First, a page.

But its economic viability alone is questionable from a study of the Information Memorandum of the UTI Bank (now Axis Bank), wherein dredging costs alone are pegged at Rs 200 million in the first year. This will actually be higher as the open sea will constantly bring sand, which may keep the channel effectively closed much of the year. It is pertinent that the Suez Canal was cut through land, though it too has to be annually desilted. Many international shipping companies have already stated that using the canal would involve reducing speed, switching fuels, and incurring extra costs like canal charges and navigation assistance to negotiate it; hence, it made better sense to go around Sri Lanka! With news reports suggesting cost escalation up to Rs 4,000 crore, the argument for economic viability of the project is certainly over.

The Kochi-based Centre for Marine Fisheries Research Institute (CMFRI) has warned about the adverse effect on marine bio-diversity in the protected Gulf of Mannar Biosphere Reserve, if the SSCP is implemented. Director NGK Pillai has affirmed that the 3,600 species in the biosphere would be endangered if the Gulf of Mannar was linked to the Bay of Bengal, in the manner in which the Kochi shipyard had caused loss of nearly 60 per cent biodiversity in the Kochi estuary. Worldwide, the phenomenon of vanishing wildlife is reaching endemic proportions, and unless strict measures are taken, biodiversity loss could touch 60 per cent to 70 per cent in the next three decades. In this regard, the practice of trawl fishnets needs an urgent rethink, as they cause immeasurable damage to non-edible biota.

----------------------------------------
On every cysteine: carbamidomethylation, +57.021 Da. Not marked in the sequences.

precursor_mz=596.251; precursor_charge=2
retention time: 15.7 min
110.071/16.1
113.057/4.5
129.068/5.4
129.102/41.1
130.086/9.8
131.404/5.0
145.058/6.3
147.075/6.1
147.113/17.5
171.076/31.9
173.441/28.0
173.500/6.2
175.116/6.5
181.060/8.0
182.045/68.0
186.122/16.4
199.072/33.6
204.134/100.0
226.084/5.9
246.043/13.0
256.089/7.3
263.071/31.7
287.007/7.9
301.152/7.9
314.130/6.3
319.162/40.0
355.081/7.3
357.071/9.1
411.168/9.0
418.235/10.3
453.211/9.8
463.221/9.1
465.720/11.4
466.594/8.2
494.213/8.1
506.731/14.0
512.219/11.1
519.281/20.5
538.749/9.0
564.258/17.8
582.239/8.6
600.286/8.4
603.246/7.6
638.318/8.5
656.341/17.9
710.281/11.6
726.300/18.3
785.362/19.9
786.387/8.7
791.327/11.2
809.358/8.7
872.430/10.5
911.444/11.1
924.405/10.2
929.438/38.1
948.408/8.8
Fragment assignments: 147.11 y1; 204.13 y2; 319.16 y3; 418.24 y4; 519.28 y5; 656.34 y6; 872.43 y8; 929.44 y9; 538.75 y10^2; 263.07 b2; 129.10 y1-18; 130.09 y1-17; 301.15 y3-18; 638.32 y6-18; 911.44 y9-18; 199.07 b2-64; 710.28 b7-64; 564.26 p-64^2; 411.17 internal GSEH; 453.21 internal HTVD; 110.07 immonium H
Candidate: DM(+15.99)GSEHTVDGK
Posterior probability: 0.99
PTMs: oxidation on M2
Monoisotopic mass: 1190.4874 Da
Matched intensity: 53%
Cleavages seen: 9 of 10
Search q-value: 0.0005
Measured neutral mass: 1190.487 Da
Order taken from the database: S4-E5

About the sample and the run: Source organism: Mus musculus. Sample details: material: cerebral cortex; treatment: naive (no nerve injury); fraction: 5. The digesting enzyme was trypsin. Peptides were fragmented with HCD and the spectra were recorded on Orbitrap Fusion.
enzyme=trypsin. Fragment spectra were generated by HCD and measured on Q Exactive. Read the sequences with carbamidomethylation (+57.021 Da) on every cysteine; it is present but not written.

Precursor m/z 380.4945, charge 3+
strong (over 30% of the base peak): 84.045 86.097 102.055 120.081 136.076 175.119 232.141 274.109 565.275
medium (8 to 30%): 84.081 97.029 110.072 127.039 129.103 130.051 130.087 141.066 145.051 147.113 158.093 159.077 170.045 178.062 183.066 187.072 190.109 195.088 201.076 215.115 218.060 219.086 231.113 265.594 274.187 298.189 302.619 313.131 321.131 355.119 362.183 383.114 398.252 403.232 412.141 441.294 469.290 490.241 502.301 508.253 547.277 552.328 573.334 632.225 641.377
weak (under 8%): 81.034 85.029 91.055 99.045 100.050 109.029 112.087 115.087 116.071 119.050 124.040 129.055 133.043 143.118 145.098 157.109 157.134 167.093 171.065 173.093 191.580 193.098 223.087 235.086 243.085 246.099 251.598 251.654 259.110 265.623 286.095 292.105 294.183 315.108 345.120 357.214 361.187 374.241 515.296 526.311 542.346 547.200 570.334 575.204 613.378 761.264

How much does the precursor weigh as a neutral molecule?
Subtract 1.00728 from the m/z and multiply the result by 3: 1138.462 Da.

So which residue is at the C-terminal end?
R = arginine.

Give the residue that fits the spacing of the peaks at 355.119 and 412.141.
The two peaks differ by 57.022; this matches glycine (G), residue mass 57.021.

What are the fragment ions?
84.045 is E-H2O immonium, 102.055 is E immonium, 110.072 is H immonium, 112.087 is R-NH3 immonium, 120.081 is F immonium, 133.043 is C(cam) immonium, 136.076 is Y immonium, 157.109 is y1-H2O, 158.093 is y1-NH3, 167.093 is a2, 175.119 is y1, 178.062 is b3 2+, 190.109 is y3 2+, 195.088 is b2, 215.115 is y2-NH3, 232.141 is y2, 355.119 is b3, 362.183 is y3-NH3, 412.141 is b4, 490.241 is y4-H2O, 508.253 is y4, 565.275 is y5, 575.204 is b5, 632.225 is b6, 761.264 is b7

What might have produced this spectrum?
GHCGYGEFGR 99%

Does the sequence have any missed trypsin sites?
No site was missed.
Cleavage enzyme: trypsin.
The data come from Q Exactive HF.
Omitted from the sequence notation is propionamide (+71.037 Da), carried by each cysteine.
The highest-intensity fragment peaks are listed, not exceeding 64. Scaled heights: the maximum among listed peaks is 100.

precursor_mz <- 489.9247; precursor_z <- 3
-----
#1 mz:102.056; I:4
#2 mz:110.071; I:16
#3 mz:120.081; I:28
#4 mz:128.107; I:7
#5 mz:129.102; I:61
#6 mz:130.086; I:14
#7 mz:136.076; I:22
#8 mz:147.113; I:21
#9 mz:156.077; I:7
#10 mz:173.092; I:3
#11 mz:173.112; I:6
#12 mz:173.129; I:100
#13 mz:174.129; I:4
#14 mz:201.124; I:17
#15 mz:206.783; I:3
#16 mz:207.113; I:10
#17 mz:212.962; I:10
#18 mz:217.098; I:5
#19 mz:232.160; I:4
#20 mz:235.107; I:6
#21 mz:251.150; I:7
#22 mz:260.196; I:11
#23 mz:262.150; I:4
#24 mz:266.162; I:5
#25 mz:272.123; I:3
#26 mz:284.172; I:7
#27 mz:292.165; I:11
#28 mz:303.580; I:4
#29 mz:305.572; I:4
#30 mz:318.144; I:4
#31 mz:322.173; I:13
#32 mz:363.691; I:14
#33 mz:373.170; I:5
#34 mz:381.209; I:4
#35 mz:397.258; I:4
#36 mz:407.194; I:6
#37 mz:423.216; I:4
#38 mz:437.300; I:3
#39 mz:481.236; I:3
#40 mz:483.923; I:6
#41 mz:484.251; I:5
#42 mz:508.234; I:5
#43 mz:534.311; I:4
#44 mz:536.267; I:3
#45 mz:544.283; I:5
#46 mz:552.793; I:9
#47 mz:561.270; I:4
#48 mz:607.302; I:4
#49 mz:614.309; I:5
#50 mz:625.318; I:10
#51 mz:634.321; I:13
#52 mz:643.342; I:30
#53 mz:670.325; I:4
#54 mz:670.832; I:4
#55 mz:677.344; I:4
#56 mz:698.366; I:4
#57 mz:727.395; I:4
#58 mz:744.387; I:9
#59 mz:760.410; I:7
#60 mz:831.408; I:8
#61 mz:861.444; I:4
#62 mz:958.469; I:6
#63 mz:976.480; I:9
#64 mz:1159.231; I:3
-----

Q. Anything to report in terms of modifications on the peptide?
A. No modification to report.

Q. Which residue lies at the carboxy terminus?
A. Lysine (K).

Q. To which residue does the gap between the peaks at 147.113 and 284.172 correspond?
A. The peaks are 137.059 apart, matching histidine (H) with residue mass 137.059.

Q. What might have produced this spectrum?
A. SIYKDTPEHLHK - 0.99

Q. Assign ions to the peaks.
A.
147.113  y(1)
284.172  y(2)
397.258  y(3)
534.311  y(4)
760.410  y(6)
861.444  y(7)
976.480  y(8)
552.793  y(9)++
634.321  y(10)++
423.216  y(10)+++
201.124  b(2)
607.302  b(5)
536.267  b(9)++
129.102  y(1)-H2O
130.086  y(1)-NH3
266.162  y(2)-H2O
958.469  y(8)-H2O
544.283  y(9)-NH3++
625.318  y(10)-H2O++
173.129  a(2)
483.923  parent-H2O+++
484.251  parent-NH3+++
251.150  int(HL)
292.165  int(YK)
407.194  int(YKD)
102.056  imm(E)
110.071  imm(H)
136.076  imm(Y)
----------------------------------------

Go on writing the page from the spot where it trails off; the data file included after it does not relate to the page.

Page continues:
The National Institute of Ocean Technology has affirmed that the Ram Setu is a man-made structure, dating back to antiquity, a view shared by the National Remote Sensing Agency of the Ministry of Space, which has even been tabled in Parliament. This is why, once it was forced to withdraw the controversial affidavit denying the existence of Sri Ram, the Union Tourism and Culture Ministry insisted only an archaeological investigation could determine if the Ram Setu is man-made, and a legitimate heritage site worthy of protection under the Ancient Monuments Preservation Act, 1904. With monsoons ruling out an early investigation, the project is virtually in a limbo for the present.

But the danger is far from over as the forces behind SSCP are resourceful and powerful, as reflected in the ingenuous argument of protecting the Ram Setu while continuing with the project through a different alignment! It needs to be understood that the Ram Setu is a single, somewhat winding, land track between Sri Lanka and India, wide enough for an army to cross over. Over the centuries, natural erosion in the turbulent waters there has cut natural channels into it, wide enough for shallow boats to cross over to either side.

Any move to preserve the pristine glory of the Setu must envisage filling these passages and restoring the 'Ram path' between the two countries. Stopping SSCP vandalism at a spot where dredging is difficult and attacking the structure at a more vulnerable point, in the name of realignment, is desecration in disguise. It is pertinent that the southern sands are rich in thorium, our nuclear future. India does not need unnecessary activity in this area.